A Model for the Roll-Out of Comprehensive Adult Male Circumcision Services in African Low-Income Settings of High HIV Incidence: The ANRS 12126 Bophelo Pele Project

July 2010


192 Reads

World Health Organization (WHO)/Joint United Nations Programme on AIDS (UNAIDS) has recommended adult male circumcision (AMC) for the prevention of heterosexually acquired HIV infection in men from communities where HIV is hyperendemic and AMC prevalence is low. The objective of this study was to investigate the feasibility of the roll-out of medicalized AMC according to UNAIDS/WHO operational guidelines in a targeted African setting. The ANRS 12126 "Bophelo Pele" project was implemented in 2008 in the township of Orange Farm (South Africa). It became functional in 5 mo once local and ethical authorizations were obtained. Project activities involved community mobilization and outreach, as well as communication approaches aimed at both men and women incorporating broader HIV prevention strategies and promoting sexual health. Free medicalized AMC was offered to male residents aged 15 y and over at the project's main center, which had been designed for low-income settings. Through the establishment of an innovative surgical organization, up to 150 AMCs under local anesthesia, with sterilized circumcision disposable kits and electrocautery, could be performed per day by three task-sharing teams of one medical circumciser and five nurses. Community support for the project was high. As of November 2009, 14,011 men had been circumcised, averaging 740 per month in the past 12 mo, and 27.5% of project participants agreed to be tested for HIV. The rate of adverse events, none of which resulted in permanent damage or death, was 1.8%. Most of the men surveyed (92%) rated the services provided positively. An estimated 39.1% of adult uncircumcised male residents have undergone surgery and uptake is steadily increasing. This study demonstrates that a quality AMC roll-out adapted to African low-income settings is feasible and can be implemented quickly and safely according to international guidelines. The project can be a model for the scale-up of comprehensive AMC services, which could be tailored for other rural and urban communities of high HIV prevalence and low AMC rates in Eastern and Southern Africa. Please see later in the article for the Editors' Summary.

Table 1 . Inclusion and Exclusion Criteria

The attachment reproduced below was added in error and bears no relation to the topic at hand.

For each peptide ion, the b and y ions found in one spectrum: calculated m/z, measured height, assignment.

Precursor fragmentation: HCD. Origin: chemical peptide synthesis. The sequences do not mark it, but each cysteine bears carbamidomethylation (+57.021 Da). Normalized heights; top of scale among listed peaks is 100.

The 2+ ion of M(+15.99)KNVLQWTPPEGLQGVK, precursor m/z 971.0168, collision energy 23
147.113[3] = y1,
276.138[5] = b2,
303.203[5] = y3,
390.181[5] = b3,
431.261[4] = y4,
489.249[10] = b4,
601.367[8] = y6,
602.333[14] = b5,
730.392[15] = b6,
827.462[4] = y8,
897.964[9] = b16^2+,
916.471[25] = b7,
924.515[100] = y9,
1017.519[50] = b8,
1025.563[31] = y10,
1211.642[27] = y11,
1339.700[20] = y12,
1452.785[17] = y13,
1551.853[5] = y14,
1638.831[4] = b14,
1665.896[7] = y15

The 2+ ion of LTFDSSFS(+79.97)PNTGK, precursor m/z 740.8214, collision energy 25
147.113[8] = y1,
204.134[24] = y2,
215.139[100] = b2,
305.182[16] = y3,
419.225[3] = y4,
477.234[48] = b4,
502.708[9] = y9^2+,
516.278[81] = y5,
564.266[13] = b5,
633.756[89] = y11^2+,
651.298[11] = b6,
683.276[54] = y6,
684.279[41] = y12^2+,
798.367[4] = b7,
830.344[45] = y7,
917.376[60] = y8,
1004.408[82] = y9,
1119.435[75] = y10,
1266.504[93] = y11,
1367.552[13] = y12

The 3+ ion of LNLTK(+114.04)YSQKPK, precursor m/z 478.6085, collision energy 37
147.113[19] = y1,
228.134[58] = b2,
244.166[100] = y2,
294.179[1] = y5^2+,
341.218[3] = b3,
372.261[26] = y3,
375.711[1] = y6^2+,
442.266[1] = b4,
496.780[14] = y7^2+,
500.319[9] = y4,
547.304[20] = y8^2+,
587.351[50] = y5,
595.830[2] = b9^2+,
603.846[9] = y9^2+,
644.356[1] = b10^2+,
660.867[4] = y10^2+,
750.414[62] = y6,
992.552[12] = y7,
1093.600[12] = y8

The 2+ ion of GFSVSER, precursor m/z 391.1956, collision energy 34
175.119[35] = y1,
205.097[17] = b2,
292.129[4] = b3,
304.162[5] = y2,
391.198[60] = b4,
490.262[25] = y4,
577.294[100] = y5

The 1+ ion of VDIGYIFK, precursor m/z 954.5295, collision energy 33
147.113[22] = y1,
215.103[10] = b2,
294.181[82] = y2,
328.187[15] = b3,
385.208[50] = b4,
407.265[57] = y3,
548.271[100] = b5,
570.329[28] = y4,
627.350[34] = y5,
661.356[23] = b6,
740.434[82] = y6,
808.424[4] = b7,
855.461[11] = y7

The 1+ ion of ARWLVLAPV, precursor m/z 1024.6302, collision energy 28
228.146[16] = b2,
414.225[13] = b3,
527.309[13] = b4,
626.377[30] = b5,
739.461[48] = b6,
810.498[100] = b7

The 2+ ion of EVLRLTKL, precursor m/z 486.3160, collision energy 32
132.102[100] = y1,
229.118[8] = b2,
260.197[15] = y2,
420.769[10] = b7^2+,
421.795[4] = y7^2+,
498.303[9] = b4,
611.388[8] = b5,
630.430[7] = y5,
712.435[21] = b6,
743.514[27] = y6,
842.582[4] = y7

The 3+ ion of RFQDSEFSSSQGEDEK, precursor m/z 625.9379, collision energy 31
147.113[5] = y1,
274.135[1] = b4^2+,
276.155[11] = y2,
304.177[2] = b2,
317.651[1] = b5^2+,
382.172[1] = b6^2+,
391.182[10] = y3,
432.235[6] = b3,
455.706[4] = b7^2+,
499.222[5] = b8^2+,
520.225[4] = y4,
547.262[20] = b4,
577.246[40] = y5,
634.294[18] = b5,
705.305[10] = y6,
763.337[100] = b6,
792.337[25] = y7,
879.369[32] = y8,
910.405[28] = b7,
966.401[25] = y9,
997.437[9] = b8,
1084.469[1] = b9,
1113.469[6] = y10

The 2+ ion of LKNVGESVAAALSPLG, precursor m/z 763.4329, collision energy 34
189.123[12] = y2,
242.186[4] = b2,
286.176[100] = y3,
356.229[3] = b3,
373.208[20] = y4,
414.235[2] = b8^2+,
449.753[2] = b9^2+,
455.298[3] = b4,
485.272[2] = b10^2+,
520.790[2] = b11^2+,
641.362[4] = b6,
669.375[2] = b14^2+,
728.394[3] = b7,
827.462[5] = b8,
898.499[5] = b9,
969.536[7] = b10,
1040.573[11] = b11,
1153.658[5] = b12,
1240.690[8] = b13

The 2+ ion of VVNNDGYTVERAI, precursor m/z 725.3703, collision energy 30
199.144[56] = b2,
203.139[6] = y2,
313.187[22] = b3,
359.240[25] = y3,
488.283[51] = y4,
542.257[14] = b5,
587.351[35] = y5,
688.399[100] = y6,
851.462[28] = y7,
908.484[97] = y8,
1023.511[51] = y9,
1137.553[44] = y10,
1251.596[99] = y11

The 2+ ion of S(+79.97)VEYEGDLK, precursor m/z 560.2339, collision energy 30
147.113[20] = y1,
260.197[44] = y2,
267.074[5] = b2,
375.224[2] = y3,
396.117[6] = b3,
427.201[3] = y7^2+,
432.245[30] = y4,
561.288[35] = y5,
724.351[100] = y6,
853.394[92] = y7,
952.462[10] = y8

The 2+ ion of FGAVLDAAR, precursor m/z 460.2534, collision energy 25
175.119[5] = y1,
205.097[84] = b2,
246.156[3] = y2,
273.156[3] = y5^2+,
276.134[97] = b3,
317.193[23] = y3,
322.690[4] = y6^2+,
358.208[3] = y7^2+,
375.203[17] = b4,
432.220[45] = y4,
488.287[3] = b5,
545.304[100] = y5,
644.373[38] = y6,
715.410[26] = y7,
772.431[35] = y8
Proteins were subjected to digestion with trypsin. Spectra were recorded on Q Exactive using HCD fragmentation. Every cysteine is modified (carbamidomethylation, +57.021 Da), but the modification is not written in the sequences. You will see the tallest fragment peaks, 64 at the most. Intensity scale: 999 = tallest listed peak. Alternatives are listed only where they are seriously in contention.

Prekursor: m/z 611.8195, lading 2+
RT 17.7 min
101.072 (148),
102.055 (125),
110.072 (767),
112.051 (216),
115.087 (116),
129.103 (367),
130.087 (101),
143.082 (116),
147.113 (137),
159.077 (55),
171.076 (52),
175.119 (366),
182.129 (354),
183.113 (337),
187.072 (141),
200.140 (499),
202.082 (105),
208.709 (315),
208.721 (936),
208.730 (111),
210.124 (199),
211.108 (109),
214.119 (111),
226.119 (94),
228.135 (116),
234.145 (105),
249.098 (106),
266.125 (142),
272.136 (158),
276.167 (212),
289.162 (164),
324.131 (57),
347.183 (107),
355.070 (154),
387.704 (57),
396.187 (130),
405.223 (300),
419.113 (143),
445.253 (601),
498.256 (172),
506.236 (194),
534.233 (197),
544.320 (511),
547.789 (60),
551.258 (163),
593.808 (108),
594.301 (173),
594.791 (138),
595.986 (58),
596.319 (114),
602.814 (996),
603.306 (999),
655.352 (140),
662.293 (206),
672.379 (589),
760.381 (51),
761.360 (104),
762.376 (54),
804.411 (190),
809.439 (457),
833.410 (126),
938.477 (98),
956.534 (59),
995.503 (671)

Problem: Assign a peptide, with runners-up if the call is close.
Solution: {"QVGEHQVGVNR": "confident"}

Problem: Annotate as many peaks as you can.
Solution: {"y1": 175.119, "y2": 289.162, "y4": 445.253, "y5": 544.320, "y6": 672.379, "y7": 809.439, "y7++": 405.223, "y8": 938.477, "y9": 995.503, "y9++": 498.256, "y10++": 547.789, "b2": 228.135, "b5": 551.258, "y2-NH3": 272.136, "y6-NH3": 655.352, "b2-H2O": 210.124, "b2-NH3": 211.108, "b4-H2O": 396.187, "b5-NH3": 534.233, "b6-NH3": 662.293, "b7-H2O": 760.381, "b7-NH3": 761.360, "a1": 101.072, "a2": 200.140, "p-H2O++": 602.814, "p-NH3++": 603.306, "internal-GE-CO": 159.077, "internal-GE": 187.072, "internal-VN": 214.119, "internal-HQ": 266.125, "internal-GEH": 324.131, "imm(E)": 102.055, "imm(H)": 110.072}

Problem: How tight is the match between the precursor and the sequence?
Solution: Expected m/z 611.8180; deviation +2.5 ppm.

Table 3 . Characteristics of the Follow-Up Period 
Table 4 . Multivariate RRs of HIV Incidence 
Table 5 . Adverse Events during Surgery or in the First Month following Surgery among Those Having Been Randomized in the Intervention Group, as a Function of HIV Status at Random- ization 
Randomized, Controlled Intervention Trial of Male Circumcision for Reduction of HIV Infection Risk: The ANRS 1265 Trial

December 2005


285 Reads

Observational studies suggest that male circumcision may provide protection against HIV-1 infection. A randomized, controlled intervention trial was conducted in a general population of South Africa to test this hypothesis. A total of 3,274 uncircumcised men, aged 18-24 y, were randomized to a control or an intervention group with follow-up visits at months 3, 12, and 21. Male circumcision was offered to the intervention group immediately after randomization and to the control group at the end of the follow-up. The grouped censored data were analyzed in intention-to-treat, univariate and multivariate, analyses, using piecewise exponential, proportional hazards models. Rate ratios (RR) of HIV incidence were determined with 95% CI. Protection against HIV infection was calculated as 1 - RR. The trial was stopped at the interim analysis, and the mean (interquartile range) follow-up was 18.1 mo (13.0-21.0) when the data were analyzed. There were 20 HIV infections (incidence rate = 0.85 per 100 person-years) in the intervention group and 49 (2.1 per 100 person-years) in the control group, corresponding to an RR of 0.40 (95% CI: 0.24%-0.68%; p < 0.001). This RR corresponds to a protection of 60% (95% CI: 32%-76%). When controlling for behavioural factors, including sexual behaviour that increased slightly in the intervention group, condom use, and health-seeking behaviour, the protection was of 61% (95% CI: 34%-77%). Male circumcision provides a degree of protection against acquiring HIV infection, equivalent to what a vaccine of high efficacy would have achieved. Male circumcision may provide an important way of reducing the spread of HIV infection in sub-Saharan Africa. (Preliminary and partial results were presented at the International AIDS Society 2005 Conference, on 26 July 2005, in Rio de Janeiro, Brazil.).